Zoe Lyons: Mustard Cutter | Review by Julia Chamberlain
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Zoe Lyons: Mustard Cutter

Review by Julia Chamberlain

Zoe Lyons has put together a joyous show of sparkling stand-up, an hour crammed with anecdote, routines, enactments and observation. She simply delivers far more than most comedians, combining racing speed with fabulous clipped and clear delivery, not a syllable is lost.

And versatile! Without ‘doing’ characters, she uses voices and facial expressions for a couple of sentences now and then and illustrates her material with lightning portraits of neighbours, friends, bar-staff... Rather like Alan Bennett on speed she has the gift of drawing a character vividly and in few strokes, but is never cartoonish or grotesque.

It’s usually levelled as a criticism of a comedian if you mention acting, but here she has total control of the performance and makes you want to see her do more with her skills in a play or TV role, straight or comic, there were glimpses of great empathy, here played for laughs but suggesting hidden depths.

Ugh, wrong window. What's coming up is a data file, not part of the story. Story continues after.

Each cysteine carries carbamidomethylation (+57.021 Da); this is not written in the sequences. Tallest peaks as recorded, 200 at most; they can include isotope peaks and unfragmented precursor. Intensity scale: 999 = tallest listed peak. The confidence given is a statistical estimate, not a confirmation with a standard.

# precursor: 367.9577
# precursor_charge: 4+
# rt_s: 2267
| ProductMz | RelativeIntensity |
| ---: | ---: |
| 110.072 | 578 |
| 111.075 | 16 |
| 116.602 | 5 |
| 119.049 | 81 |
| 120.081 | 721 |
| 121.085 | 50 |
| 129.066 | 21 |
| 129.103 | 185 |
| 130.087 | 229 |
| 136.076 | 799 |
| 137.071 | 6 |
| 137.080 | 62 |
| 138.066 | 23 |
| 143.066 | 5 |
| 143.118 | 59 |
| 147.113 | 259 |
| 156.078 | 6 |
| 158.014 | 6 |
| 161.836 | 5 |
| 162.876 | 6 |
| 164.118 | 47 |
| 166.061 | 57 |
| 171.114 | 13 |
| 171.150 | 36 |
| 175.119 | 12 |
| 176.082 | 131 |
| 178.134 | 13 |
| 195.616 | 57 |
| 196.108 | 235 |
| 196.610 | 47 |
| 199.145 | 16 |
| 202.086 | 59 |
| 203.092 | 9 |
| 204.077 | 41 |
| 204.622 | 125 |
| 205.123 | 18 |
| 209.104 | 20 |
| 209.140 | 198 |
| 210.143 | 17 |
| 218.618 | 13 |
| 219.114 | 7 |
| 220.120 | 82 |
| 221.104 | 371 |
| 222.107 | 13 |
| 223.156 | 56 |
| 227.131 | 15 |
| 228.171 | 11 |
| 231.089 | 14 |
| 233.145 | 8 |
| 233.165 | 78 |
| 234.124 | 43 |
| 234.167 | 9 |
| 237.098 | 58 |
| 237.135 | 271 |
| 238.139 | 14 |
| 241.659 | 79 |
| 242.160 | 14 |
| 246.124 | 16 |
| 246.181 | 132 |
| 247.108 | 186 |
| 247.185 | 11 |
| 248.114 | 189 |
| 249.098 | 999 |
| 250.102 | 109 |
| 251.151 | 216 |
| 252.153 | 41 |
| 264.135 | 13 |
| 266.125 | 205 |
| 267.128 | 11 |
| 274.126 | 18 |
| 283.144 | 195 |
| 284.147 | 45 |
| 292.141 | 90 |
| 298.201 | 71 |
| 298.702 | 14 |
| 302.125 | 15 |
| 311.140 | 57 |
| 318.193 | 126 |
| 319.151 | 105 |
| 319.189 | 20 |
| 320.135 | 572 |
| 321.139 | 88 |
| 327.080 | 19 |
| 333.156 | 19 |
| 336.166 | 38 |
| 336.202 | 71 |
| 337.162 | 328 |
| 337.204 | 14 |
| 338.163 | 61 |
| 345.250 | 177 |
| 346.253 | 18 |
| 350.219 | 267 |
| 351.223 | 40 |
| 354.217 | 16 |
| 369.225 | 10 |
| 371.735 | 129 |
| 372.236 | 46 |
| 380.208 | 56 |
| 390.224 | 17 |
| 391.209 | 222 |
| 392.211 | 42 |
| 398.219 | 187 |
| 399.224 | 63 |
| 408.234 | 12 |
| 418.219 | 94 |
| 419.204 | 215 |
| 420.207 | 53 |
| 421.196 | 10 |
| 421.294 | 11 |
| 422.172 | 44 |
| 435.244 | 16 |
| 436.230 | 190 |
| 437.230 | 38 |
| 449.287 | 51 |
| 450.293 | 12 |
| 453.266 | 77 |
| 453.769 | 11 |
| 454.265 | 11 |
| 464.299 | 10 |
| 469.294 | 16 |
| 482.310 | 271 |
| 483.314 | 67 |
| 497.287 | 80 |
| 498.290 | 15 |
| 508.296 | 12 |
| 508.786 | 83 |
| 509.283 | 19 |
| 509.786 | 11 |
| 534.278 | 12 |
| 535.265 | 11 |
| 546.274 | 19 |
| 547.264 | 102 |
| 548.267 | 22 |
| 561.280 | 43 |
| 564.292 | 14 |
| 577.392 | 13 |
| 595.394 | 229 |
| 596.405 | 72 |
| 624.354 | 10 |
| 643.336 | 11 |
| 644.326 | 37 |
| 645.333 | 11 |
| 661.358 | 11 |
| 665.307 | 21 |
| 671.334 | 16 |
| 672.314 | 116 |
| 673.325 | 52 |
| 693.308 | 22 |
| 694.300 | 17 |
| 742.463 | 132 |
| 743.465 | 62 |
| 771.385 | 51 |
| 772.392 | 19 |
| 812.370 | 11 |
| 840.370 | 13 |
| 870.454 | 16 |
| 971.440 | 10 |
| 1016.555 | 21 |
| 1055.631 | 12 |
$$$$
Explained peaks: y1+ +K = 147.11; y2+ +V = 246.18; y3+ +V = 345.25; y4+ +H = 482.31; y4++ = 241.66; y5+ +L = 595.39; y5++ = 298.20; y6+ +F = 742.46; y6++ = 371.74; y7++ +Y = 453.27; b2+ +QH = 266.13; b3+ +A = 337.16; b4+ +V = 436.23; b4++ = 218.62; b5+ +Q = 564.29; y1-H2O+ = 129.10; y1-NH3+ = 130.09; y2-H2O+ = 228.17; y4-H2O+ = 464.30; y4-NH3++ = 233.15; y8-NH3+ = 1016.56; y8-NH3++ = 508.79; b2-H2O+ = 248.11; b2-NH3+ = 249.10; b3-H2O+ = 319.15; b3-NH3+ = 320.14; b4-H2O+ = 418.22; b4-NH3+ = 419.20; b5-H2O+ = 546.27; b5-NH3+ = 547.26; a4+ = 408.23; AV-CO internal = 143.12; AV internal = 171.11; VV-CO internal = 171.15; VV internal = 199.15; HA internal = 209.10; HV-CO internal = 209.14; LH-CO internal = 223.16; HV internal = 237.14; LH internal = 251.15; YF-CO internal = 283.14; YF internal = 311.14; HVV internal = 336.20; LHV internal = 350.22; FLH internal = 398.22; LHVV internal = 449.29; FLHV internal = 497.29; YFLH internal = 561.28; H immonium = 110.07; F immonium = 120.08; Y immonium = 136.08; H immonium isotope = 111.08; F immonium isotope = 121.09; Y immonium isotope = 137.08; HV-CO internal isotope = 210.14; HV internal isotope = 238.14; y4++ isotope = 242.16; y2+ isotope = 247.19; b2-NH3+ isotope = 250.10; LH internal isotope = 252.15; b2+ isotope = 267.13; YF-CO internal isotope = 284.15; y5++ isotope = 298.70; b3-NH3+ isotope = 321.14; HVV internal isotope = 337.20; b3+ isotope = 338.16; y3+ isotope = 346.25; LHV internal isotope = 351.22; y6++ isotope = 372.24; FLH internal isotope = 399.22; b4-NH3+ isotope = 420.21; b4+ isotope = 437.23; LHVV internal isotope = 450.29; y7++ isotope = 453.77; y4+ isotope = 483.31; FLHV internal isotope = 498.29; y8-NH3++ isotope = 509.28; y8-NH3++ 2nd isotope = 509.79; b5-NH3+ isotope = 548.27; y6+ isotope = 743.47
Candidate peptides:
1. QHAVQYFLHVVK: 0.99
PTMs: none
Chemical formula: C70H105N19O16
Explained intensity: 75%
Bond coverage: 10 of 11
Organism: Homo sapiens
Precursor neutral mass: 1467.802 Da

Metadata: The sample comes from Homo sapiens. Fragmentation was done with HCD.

She could extract any segment from this show and use it as pure, belting stand-up on TV, in a club, and yet the whole works beautifully as a snapshot of her life, covering death, dreams, ambitions, friends, family, UKIP, gay marriage and an early acknowledgement of the Scottish Independence thing, which I guess everyone is going to have to do this Fringe, without labouring the point.

Some of the subjects may have come up before (motorway drivers, holiday alcohol purchases) but they feel freshly minted and exuberant, and frankly there is so much else to play with it’s a teeny cavil. I was particularly absorbed by her remarks on old women, particularly her mother, restoring these neglected souls to more elevated place in the hierarchy than they are normally accorded. Heart-warming without being sick-making.

She has a marvellously arch sincerity at times that put me in mind of Dame Edna confiding one of her bon mots, no bad thing, but Lyons has her own voice and great panache as a performer. The show was over almost too quickly, probably the only time you’ll hear that in Edinburgh.

Review date: 1 Aug 2014
Reviewed by: Julia Chamberlain
Reviewed at: Gilded Balloon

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